Without any turn toward promised redemption, the cantata concludes with the expected four-part chorale setting. Here, ‘Ich armer Mensch’ continues the distressed state of the soprano by sustaining the emotion, and thereby, the congregation takes up the soprano’s prayer.

The cantata is decidedly didactic start to finish, with the moral of the story appearing right at the front as the text of the first movement: See that your fear of God is not a hypocrisy, and do not serve God with a false heart. Bach sets this opening movement in an older style of polyphonic writing, and as much as the text is a ‘rule’, he sets it as a fugue. But there’s one element that truly takes this form to heights only possible in the hands of Bach: the second entrance of the fugue is in complete inversion of the original subject, an exact mirror image. Bach’s fugue bears the same message on the outside as on the inside, a musical device to prove the enduring lesson of the Gospel.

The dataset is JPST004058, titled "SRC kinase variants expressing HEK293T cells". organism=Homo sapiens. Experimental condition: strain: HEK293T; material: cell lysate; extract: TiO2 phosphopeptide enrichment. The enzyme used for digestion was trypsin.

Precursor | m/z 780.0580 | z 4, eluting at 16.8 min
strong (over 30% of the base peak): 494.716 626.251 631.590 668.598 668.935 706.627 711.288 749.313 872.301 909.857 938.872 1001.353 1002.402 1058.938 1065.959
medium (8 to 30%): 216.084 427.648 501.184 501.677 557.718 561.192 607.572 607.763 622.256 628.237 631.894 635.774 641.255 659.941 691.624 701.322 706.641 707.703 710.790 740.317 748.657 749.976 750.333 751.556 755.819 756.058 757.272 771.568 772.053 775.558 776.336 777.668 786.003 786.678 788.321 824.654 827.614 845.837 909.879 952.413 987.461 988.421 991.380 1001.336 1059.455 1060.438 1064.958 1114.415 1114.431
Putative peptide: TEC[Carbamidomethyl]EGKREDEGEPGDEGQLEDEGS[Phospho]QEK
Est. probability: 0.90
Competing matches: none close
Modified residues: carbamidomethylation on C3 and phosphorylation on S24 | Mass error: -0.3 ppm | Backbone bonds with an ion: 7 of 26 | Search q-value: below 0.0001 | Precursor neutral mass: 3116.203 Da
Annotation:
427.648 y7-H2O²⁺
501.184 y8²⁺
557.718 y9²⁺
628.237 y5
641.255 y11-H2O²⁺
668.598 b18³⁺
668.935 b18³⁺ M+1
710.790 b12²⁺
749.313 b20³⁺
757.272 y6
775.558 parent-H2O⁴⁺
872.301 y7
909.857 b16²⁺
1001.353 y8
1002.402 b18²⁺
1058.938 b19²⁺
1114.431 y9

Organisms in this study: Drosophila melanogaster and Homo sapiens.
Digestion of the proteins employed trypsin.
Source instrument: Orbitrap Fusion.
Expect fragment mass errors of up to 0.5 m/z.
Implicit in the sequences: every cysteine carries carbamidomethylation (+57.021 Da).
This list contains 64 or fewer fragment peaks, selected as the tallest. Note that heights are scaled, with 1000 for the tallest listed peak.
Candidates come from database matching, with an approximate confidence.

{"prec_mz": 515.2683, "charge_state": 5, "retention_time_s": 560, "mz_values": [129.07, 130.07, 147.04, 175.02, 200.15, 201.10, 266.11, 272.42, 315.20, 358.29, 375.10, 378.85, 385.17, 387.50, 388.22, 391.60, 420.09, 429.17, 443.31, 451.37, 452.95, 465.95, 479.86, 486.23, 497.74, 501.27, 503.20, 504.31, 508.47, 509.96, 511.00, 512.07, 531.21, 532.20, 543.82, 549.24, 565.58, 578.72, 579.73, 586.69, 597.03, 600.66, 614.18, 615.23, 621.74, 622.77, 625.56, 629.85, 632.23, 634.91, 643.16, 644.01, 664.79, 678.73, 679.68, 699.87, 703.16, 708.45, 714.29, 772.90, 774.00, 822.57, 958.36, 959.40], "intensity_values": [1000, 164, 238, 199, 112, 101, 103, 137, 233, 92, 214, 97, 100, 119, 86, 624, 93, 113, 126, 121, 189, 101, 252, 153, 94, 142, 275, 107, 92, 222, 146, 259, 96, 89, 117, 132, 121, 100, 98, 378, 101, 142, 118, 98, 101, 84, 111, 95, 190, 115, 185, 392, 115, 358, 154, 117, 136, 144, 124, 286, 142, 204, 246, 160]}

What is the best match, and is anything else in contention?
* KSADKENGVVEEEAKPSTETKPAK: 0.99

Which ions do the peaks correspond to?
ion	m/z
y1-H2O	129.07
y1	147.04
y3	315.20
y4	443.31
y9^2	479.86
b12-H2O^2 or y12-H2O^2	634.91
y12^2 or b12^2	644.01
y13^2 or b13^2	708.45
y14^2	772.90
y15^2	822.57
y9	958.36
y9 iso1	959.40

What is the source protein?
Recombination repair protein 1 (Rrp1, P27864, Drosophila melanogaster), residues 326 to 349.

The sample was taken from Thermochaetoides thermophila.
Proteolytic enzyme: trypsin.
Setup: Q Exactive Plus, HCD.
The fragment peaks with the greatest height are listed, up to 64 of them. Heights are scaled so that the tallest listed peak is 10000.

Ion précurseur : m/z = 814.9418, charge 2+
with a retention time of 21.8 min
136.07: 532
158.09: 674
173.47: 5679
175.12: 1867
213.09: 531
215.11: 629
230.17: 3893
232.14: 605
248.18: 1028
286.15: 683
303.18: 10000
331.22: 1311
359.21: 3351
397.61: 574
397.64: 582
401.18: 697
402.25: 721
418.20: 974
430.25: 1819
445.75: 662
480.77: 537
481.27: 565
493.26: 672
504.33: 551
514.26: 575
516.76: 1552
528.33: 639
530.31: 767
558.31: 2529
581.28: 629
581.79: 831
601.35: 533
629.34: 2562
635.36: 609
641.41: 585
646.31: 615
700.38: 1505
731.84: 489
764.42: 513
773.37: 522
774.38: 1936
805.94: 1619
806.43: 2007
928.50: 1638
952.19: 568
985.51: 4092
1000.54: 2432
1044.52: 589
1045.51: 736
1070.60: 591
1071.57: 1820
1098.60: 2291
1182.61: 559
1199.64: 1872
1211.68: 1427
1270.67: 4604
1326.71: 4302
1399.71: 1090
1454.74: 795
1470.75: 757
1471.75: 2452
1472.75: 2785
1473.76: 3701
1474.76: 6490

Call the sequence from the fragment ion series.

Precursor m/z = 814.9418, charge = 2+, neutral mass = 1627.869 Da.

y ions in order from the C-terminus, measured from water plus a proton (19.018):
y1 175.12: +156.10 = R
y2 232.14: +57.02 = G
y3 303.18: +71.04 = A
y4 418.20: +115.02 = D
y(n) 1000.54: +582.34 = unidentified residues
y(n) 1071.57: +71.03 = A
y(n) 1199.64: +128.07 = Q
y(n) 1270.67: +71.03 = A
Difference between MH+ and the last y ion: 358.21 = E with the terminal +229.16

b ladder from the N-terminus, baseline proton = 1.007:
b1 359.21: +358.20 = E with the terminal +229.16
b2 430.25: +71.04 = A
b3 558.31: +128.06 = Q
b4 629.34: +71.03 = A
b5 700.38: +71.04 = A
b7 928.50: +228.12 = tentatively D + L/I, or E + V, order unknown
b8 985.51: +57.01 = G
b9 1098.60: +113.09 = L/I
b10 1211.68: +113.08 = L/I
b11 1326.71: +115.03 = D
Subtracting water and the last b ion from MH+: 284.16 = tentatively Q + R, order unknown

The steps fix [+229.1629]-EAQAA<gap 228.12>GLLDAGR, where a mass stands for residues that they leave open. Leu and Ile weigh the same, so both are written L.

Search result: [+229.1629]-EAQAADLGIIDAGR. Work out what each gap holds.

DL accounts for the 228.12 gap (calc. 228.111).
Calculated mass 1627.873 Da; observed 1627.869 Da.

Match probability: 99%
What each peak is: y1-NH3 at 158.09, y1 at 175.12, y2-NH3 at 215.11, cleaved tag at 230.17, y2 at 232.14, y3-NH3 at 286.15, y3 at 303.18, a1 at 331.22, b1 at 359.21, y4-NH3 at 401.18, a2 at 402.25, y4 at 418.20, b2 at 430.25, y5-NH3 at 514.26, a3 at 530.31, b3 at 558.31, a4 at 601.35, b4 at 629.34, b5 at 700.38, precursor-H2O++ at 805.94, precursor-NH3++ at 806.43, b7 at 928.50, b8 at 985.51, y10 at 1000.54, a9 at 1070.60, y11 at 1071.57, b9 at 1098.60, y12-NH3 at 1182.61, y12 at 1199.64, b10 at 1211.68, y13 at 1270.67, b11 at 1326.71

The Rev. Dr. Robert Allan Hill

Listening again to Matthew and the parable, we recall that, you know, sometimes, we come saying no, but leave saying yes.

The envisioned mission of Marsh Chapel is be a heart in the heart of the city, and a service in the service of the city.  Our use of President Merlin’s epigram means city as the global city, and service as worship and work.   Our foci guiding this envisioned mission are voice, vocation, and volume.   This year we take our lead from the new, refreshed Boston University Plan, especially its own five-fold foci:  academics, research, globality, diversity, community.  With Bach, we take research into a different direction and dimension.

ResearchTwice a term the Director of Music, Dr. Scott Allen Jarrett, engages our collegium, choir, community and listenership in a full morning of teaching about JS Bach, and enjoyment of a Bach Cantata in worship.  The Bach Experience (lecture, gathering, worship, and sermon (this dialogue between the Director and the Dean)), are novel and preeminent advancements in learning and performance, and our own offered sort of research.  They also will contribute to the Dean’s emerging work in Biblical Theology, an ongoing multi-year study. We commit to enhancement of this project.

What changes the heart?

What baptizes the person, the heart, the spirit?